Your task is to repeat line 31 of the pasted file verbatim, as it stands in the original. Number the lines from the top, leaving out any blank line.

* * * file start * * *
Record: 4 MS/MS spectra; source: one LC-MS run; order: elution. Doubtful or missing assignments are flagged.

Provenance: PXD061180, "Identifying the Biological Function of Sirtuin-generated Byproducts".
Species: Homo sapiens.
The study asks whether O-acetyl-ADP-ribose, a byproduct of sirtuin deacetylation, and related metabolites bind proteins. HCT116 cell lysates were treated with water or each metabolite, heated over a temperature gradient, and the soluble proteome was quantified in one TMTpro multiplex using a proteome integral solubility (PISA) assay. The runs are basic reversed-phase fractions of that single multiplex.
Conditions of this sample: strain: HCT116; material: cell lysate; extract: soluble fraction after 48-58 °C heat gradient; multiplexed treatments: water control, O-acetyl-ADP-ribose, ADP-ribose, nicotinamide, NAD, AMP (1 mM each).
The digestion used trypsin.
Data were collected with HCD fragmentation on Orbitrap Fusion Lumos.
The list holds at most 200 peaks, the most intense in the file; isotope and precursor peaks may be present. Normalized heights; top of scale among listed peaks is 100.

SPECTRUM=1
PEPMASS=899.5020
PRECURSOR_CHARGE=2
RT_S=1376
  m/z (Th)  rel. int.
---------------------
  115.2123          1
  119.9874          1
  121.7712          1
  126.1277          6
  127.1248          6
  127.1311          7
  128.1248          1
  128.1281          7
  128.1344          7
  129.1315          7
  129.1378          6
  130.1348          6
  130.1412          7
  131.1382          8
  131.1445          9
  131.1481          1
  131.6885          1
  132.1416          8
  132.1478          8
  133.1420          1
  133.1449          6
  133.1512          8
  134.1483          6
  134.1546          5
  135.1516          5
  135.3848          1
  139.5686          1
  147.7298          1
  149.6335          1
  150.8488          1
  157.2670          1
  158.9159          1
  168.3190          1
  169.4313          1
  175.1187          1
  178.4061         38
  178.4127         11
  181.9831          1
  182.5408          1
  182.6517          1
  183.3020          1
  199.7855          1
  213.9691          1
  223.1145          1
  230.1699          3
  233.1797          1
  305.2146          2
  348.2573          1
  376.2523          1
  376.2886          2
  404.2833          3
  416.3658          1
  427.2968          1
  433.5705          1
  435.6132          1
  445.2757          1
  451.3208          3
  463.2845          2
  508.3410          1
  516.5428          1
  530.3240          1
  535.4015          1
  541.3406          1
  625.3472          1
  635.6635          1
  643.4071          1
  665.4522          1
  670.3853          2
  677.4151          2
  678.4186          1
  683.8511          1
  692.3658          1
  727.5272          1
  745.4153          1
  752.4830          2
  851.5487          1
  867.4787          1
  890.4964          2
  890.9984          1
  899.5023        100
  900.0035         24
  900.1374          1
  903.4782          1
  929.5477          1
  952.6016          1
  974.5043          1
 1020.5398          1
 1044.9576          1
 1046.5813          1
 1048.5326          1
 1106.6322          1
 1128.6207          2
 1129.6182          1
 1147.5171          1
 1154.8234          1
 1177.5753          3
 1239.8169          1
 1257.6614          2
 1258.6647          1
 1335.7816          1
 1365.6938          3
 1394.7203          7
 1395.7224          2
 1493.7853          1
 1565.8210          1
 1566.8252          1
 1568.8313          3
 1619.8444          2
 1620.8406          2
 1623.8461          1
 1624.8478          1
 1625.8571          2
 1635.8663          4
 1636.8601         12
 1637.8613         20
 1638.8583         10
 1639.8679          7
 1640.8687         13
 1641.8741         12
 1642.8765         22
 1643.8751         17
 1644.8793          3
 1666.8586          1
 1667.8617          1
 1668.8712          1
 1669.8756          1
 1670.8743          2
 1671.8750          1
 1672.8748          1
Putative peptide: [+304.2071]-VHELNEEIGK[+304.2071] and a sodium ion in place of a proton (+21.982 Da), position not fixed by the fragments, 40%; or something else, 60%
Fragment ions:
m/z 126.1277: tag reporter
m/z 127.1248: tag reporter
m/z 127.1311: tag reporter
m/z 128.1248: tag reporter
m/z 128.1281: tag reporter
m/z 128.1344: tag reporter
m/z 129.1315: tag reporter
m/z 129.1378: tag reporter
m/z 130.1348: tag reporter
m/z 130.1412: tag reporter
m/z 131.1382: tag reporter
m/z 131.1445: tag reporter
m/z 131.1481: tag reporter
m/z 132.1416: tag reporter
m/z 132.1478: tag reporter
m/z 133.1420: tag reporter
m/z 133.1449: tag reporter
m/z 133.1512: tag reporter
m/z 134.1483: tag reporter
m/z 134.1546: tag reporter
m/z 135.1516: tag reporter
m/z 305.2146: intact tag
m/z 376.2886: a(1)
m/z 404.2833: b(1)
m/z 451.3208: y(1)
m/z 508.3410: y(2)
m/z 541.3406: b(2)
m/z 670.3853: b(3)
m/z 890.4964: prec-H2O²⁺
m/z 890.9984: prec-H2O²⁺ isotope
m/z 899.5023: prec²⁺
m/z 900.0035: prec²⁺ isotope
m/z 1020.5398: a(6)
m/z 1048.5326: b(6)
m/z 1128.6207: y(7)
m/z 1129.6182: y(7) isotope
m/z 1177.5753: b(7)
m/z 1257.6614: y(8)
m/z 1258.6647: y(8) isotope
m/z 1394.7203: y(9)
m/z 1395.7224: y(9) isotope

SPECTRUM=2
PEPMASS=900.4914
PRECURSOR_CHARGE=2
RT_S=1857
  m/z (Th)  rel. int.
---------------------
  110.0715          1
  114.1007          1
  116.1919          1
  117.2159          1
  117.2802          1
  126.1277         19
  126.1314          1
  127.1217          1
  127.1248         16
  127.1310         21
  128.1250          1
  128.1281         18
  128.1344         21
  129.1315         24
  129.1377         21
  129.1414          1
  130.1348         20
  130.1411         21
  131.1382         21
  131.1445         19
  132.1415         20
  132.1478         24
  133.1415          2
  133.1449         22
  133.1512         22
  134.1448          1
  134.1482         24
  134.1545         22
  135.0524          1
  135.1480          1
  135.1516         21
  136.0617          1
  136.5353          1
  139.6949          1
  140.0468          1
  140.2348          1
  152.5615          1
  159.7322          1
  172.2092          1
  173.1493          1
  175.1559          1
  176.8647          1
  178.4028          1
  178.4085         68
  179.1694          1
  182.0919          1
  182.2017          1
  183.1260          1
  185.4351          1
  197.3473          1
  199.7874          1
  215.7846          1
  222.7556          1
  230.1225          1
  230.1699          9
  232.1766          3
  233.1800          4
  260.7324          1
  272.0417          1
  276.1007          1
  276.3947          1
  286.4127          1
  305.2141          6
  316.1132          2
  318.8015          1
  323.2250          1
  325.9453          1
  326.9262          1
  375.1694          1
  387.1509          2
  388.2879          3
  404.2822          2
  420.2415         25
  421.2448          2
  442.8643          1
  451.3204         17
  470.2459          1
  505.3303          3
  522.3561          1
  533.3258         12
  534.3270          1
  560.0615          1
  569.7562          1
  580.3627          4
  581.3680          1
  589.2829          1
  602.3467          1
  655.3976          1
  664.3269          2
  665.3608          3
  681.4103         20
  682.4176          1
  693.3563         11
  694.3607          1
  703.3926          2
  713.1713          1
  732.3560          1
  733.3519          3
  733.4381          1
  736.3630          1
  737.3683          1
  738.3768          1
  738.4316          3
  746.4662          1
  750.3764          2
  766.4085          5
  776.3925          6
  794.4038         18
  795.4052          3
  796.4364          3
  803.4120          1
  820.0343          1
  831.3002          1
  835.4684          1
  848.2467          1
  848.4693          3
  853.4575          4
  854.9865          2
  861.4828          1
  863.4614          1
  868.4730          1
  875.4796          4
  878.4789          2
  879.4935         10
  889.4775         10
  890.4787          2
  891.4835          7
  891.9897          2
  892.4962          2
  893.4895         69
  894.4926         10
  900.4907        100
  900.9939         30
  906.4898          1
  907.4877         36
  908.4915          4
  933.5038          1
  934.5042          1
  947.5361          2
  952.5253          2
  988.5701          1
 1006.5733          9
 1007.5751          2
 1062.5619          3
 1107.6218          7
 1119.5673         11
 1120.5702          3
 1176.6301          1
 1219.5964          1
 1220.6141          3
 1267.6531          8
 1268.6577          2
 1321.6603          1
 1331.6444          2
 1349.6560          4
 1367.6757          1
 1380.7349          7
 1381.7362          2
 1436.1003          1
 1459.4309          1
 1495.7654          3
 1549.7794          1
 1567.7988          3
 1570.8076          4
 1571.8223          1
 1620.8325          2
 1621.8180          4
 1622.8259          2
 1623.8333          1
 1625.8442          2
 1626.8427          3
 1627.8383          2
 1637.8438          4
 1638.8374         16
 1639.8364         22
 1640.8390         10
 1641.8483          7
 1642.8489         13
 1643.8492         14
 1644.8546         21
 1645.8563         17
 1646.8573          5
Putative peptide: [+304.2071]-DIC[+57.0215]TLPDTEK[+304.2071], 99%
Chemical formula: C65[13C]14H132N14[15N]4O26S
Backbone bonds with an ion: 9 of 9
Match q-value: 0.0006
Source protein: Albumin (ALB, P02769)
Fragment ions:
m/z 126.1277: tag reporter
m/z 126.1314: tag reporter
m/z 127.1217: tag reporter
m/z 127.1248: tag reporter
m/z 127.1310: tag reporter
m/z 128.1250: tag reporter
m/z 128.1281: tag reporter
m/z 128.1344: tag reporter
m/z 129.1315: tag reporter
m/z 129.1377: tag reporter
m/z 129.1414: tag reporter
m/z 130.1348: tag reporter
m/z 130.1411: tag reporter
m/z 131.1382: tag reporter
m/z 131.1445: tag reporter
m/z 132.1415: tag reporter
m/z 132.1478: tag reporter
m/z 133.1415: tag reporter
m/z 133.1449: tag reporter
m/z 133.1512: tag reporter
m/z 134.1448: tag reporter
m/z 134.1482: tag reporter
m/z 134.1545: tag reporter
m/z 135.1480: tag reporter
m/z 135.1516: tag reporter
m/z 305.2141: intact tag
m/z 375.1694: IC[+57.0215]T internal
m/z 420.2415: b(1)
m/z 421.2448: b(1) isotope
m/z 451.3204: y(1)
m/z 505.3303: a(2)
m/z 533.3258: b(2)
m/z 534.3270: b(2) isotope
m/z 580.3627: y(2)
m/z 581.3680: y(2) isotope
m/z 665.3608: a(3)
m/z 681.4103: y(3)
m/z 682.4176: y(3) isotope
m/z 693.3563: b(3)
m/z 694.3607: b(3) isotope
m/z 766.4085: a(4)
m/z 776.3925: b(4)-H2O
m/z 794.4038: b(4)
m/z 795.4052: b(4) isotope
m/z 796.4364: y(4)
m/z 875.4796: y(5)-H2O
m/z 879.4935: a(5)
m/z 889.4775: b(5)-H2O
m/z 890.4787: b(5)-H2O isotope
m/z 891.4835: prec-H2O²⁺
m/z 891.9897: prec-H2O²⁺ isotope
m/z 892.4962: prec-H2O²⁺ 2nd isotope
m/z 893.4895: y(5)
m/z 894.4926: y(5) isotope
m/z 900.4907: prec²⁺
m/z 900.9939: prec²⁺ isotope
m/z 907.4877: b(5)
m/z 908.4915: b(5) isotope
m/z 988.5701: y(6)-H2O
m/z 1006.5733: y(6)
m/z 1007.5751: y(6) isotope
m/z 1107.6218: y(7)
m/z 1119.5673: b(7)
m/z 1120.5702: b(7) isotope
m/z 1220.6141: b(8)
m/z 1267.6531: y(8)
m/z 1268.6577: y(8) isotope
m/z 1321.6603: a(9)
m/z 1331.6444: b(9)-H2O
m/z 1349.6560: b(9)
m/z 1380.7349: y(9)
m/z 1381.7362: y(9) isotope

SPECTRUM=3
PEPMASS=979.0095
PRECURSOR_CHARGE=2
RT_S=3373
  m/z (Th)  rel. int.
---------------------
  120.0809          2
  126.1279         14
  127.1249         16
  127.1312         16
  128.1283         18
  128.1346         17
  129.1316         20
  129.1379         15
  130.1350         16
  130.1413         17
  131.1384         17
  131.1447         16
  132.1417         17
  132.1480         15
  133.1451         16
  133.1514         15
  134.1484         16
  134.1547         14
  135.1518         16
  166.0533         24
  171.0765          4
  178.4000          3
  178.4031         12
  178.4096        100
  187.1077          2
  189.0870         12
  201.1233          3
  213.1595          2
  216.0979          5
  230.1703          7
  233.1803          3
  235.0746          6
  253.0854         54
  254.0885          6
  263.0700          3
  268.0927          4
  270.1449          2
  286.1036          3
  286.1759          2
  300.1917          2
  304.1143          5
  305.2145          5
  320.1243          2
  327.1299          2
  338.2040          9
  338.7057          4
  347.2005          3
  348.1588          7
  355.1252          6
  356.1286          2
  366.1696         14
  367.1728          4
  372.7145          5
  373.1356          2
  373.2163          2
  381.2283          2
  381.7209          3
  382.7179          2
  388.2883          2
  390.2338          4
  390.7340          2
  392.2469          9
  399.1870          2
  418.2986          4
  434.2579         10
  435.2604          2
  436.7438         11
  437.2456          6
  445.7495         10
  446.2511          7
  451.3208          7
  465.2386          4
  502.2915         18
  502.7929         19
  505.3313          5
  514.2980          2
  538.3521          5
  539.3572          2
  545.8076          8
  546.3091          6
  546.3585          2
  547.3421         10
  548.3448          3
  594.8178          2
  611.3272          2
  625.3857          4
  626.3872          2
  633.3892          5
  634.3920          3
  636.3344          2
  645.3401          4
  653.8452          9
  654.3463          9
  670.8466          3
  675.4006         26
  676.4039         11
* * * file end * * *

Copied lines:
  131.6885          1